Live From Rio 2016: A CCTV Olympic First as Digital Team Makes the Trip
China’s public-broadcasting sports network, CCTV, is onsite at the Rio Games with a team of nearly 400 people creating 19 hours of content locally that is matched up with five hours of content created in Beijing. That double punch gives Chinese viewers 24/7 coverage of the Games on TV as well as content delivered via the CCTV app, thanks to a digital-content–creation team that is onsite at an Olympics for the first time ever.
“Normally, the new-media team would be in Beijing,” says Junhong Xue, head of Olympic technical operations, CCTV, “but, this year, they are here.”
CCTV has a main studio in the IBC as well as one in the Olympic Park. Getting those studios constructed was the first challenge for the Chinese national broadcaster, which used local workers for the build-out.
“That delayed our plan and was the first difficulty we had,” says Xue. “Another one is the long distance for our transmission circuits. We have two STM4 circuits and one STM1 circuit, and, because of the long distance to China, we have had some problems with the transmission. I have heard that the Koreans have also had issues.”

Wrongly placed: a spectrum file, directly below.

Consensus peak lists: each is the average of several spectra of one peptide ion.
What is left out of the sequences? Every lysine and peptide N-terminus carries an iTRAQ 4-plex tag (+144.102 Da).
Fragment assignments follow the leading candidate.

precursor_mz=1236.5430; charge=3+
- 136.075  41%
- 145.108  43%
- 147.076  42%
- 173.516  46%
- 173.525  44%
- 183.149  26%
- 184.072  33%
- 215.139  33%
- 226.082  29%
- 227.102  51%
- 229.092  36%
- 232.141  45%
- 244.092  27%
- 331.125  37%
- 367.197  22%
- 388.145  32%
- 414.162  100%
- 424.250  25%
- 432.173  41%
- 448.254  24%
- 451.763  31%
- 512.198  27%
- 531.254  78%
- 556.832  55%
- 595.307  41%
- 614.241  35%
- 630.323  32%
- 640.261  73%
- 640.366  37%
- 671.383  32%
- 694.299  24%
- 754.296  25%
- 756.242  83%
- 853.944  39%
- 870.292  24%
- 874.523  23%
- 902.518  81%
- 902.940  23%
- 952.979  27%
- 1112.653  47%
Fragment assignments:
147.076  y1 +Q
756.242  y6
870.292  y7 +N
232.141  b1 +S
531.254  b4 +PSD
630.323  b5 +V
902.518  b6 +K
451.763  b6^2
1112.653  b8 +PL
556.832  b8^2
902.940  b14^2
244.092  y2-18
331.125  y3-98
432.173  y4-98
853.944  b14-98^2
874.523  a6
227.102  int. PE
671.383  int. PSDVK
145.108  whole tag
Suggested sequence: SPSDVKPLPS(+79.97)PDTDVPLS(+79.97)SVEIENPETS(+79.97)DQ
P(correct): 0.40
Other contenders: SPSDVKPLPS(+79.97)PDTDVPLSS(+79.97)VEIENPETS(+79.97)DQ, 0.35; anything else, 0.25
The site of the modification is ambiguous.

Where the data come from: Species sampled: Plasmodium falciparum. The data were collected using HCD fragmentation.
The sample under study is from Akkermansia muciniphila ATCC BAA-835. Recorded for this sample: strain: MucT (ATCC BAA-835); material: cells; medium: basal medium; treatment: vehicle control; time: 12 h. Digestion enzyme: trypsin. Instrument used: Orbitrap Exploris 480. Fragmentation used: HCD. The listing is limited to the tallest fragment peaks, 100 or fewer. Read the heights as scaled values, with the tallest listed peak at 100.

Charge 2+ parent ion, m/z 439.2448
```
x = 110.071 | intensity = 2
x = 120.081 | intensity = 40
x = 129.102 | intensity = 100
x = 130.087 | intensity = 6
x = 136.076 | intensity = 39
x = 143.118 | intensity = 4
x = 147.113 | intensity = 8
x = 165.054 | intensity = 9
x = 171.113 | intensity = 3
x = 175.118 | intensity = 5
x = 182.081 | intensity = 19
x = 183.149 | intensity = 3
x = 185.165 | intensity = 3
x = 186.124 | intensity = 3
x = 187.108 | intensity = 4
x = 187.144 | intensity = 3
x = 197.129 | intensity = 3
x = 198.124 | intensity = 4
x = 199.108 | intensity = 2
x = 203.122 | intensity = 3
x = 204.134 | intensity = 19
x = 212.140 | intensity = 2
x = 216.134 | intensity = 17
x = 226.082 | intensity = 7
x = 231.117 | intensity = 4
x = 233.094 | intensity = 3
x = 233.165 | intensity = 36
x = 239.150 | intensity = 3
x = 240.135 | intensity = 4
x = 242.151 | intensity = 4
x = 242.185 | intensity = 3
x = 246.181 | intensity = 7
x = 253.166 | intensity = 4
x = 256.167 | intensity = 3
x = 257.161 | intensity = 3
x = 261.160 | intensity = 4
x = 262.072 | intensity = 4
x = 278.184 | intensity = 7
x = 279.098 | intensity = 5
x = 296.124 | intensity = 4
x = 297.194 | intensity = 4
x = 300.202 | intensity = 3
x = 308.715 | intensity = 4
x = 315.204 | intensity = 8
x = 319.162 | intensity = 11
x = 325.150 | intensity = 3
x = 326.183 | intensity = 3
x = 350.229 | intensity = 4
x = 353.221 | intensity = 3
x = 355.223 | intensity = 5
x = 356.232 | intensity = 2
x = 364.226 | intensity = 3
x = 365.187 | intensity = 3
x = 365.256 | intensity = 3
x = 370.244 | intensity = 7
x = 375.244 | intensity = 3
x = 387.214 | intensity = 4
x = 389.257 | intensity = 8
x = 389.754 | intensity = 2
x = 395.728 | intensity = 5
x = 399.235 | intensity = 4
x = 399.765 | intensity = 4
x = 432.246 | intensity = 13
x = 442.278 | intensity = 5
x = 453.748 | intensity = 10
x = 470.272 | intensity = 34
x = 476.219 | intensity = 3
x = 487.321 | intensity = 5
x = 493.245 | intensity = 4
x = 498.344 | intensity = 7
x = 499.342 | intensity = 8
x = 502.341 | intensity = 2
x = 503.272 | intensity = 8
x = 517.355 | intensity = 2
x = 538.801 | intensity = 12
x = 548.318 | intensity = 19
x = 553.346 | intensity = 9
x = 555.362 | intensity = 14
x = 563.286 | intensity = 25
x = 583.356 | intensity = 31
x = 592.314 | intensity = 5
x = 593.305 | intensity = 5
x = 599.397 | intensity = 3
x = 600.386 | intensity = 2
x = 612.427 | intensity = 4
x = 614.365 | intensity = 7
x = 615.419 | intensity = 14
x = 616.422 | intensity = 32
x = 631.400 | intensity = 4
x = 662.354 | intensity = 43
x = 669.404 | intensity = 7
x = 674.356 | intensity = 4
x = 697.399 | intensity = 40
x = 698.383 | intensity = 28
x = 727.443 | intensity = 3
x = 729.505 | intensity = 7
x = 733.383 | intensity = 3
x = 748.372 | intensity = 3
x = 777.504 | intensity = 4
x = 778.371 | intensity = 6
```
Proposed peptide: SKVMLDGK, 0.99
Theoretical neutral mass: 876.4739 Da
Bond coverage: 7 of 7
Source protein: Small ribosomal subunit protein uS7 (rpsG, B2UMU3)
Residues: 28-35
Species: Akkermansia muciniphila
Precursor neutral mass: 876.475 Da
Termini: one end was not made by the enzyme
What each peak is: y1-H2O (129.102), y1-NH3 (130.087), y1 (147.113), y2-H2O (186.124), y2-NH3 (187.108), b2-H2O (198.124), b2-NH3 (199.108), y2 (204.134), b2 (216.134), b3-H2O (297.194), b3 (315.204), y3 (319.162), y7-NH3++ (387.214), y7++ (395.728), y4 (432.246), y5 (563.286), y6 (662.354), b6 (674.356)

CCTV is relying on the OBS VandA+ package of 55 video and audio signals to cut a complete ready-to-air program, which is then sent to Beijing for airing. There are also editors onsite editing feature stories and highlight packages.
The next three Olympic Games will be much closer to China: Korea will host the 2018 Winter Games, Tokyo the 2020 Summer Games, and Beijing the 2022 Winter Games. The Asia locales also will put coverage much more in line with China’s time zone (it has only one, despite its massive size) and give CCTV a chance to maximize production value.
“In Sochi, we had less than 200 people, and we expect to have a larger amount of people in Korea than we did in Sochi,” says Xue. “The space we will use is the same size as we have here in Rio.”